WITH their geographical advantage for connecting flights between far-flung places, there is plenty to keep the airlines of the Gulf countries busy. Yet Bahrain’s skies are nearly empty compared with its neighbours. About 9m passengers used its airport last year, far fewer than the 88m for Dubai, 37m for Qatar and 26m for Abu Dhabi. The difference is striking given that Gulf Air, Bahrain’s flag carrier, was for decades the most prestigious airline in the Middle East. In its heyday in the 1970s and early 1980s, none of its three neighbours even had national airlines.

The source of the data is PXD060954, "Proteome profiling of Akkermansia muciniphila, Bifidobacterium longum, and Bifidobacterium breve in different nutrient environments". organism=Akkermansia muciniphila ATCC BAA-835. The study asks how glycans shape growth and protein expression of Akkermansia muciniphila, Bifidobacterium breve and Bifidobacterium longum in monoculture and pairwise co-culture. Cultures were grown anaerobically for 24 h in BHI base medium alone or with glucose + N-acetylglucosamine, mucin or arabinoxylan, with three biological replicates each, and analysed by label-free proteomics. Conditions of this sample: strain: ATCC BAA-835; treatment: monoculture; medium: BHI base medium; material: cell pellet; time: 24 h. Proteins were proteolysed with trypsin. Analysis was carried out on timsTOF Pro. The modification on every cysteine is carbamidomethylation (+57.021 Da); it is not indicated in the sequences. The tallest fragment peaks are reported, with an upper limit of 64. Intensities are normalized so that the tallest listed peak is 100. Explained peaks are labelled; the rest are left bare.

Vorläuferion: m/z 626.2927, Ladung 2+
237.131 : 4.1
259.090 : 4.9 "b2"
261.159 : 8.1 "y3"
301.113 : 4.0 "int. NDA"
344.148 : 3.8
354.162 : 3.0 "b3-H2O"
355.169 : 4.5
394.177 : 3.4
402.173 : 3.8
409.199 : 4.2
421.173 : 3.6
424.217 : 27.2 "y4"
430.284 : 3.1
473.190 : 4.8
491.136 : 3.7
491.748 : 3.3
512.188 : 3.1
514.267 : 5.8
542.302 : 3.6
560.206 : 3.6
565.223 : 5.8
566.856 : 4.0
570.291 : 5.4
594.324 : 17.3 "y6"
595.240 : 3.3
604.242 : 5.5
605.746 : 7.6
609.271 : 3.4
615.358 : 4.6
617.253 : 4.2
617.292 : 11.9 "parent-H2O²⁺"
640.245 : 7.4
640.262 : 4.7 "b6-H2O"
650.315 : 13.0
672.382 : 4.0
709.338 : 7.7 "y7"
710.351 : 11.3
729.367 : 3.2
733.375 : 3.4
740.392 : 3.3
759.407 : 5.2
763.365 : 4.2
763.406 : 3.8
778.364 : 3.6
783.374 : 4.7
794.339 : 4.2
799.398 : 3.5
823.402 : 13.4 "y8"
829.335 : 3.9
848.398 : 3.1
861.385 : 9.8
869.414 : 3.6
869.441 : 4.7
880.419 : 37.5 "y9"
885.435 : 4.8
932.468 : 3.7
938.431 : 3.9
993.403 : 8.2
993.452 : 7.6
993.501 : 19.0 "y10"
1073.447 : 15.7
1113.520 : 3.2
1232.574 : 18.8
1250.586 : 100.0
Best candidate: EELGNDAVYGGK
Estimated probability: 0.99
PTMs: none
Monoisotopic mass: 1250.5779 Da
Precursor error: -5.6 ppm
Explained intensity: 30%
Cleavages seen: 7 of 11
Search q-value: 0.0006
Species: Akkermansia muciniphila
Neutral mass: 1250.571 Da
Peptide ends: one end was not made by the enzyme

Geopolitics was the driving force behind Gulf Air’s rise and fall. During the 19th century, Bahrain was a protectorate of the British empire and the busiest trading centre in the Gulf. In the 1950s, its strategic importance motivated British Overseas Airways Corporation, at the time Britain’s flag carrier, to become a major shareholder in Gulf Aviation, the island’s fledgling local airline. By the 1970s Bahrain had the most developed airline infrastructure in the region....Continue reading